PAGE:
Otherlab is developing an inexpensive small mirror system with an innovative drive system to reflect sunlight onto concentrating solar power towers at greatly reduced cost. This system is an alternative to expensive and bulky 20-30 foot tall mirrors and expensive sun-tracking drives used in today's concentrating solar power plants. In order for solar power tower plants to compete with conventional electricity generation, these plants need dramatic component cost reductions and lower maintenance and operational expenses. Otherlab's approach uses a smaller modular mirror design that reduces handling difficulty, suffers less from high winds, and allows the use of mass manufacturing processes for low-cost component production. These mirrors can be driven by mechanisms that utilize simpler, more readily serviceable parts which decreases system downtime and efficiency. The incorporation of low-cost and highly-scalable manufacturing approaches could significantly reduce the cost of solar electricity generation below conventional solar tower plant technologies.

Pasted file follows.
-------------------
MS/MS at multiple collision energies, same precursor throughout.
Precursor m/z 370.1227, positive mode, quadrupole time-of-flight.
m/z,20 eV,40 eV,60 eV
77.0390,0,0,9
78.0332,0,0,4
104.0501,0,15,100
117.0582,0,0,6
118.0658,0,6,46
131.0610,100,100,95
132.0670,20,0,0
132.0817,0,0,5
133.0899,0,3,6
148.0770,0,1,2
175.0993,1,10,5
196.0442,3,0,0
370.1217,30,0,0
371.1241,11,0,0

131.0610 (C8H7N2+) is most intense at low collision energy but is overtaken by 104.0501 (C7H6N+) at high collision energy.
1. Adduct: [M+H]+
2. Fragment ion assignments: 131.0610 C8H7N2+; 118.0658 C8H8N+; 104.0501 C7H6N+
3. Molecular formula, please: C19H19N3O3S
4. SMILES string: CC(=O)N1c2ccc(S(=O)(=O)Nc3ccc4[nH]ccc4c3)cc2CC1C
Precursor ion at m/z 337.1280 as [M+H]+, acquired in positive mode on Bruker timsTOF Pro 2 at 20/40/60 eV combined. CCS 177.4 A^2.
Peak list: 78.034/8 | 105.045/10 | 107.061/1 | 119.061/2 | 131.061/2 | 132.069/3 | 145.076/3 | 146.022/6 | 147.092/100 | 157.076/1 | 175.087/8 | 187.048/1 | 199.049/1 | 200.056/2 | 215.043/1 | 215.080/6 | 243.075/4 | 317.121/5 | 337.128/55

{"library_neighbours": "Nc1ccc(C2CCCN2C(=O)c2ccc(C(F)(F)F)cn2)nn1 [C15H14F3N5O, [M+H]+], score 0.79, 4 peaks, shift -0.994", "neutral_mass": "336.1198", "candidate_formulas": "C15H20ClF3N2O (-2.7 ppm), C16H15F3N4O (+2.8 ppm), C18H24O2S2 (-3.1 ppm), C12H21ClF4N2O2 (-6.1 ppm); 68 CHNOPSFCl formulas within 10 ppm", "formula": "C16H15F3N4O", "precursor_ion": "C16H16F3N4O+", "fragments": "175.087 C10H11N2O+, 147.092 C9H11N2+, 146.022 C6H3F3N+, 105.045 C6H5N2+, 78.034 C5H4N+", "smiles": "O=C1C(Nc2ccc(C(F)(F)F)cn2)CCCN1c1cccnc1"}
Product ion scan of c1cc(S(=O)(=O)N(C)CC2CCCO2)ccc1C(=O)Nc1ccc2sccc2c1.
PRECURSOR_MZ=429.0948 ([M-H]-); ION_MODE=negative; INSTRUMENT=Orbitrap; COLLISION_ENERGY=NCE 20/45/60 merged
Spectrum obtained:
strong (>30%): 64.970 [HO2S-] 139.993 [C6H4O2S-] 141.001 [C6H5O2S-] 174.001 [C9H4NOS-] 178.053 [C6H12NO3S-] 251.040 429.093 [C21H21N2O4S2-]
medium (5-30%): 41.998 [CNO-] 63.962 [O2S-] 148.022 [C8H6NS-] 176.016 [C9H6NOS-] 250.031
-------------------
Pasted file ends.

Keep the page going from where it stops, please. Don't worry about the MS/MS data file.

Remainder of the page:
Pacific Northwest National Laboratory

Data Repository for Power system Open models With Evolving Resources (DR POWER)